I also posted this at OrangePolitics.org.
If you don’t know me that well, you might be surprised to learn that I am one of the happiest people in town to witness the long-awaited opening of the free-standing Sonja Haynes Stone Center for Black Culture and History at UNC. It’s future existence was the the primary purpose of my day-to-day existence during my last two years of college. As a member of the Student Coalition for a Free-Standing Sonja Haynes Stone Black Cultural Center, I organized marches, spoke at rallies, met with administrators, slept in South Building, and wrote flyers, press releases, and site analysis reports. I dedicated myself to helping the University community understand the compelling need for this institution.
I was glad to read coverage of the upcoming festivities around the opening of the new free-standing center in last week’s Chapel Hill Herald. But I was confused by the severe contortions they went through in that editorial. Comparing the CBHC (I still think of it as the BCC) to Carolina North was strange. But citing it as an example of administrators’ long-term vision and tenacity was absurd.
The opening of the CBHC’s new building is in spite of UNC’s leadership, not because of it. Chapel Hill Herald Assisant Editor Ray Gronberg ought to know this, since he was there. I remember meeting him in the lobby of South Building when I was among about 100 students who occupied it for two weeks to protest the Chancellor’s foot dragging on the BCC. It was almost 10 years before some UNC administrators realized the center would be an asset to the campus and the state, and saw that it wasn’t going to happen without their support (ie: funding).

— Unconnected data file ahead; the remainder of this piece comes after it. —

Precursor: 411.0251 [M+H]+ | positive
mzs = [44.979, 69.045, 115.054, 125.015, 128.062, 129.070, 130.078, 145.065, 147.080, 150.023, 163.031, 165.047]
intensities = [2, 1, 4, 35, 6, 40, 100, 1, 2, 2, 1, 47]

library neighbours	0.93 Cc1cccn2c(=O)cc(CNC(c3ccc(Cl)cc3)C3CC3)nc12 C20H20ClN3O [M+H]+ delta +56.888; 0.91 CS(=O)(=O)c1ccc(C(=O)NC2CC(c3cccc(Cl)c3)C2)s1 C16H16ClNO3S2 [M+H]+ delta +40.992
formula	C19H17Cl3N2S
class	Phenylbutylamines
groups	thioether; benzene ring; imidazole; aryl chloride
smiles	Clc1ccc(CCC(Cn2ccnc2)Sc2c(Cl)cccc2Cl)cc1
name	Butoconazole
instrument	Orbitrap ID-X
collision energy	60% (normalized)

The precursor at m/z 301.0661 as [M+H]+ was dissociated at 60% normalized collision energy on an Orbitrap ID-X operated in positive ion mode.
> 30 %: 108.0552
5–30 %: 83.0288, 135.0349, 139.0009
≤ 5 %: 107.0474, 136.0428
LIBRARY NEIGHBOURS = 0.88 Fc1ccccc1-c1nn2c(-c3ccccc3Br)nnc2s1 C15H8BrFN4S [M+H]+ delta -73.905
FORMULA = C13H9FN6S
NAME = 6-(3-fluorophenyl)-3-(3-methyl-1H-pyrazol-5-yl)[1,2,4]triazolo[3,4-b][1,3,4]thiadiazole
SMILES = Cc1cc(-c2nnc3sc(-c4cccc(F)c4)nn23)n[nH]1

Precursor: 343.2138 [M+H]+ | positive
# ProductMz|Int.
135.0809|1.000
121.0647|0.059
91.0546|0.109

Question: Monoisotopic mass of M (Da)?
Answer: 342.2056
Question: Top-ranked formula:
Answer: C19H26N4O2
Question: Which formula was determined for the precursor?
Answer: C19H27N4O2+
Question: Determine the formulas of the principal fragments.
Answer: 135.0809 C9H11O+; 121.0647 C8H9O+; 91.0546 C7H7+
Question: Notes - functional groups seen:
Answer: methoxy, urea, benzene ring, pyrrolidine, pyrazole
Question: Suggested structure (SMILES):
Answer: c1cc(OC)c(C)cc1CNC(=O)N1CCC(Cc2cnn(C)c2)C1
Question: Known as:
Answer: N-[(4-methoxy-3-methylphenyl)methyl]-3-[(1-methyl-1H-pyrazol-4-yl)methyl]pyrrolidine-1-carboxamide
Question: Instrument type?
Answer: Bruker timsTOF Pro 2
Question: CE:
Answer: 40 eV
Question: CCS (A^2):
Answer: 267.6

In the early 1990’s, it was the UNC Board of Trustees and administrative leaders (like then Vice Chancellor for Student Affairs Edith Wiggins) who raised the arguments against it that the Herald cites: “One of the arguments made then against the project — that it was a frill — finds echoes today in the general criticisms of what some in this community see as UNC’s mindless expansionism.”
In fact, the institutions that now support massive campus expansion, are the same ones who stonewalled against building a black cultural center for many years. They are are ones who claimed “we don’t have the money,” “we don’t need it,” “it’s divisive.” One could raise those same objections to Carolina North, but you don’t have to when there are so many more substantive things to critique.
So it’s putting it lightly to say that I think it’s a stretch for the Herald to compare UNC’s leadership on the BCC to it’s vision on Carolina North. If they supported the idea of building Carolina North like they did the idea of building a black cultural center, you’d find administrators claiming that the current campus is really quite adequate, and these research programs aren’t really that important to the university or the state, and the best location might be in distant Chatham County, if it really must exist at all.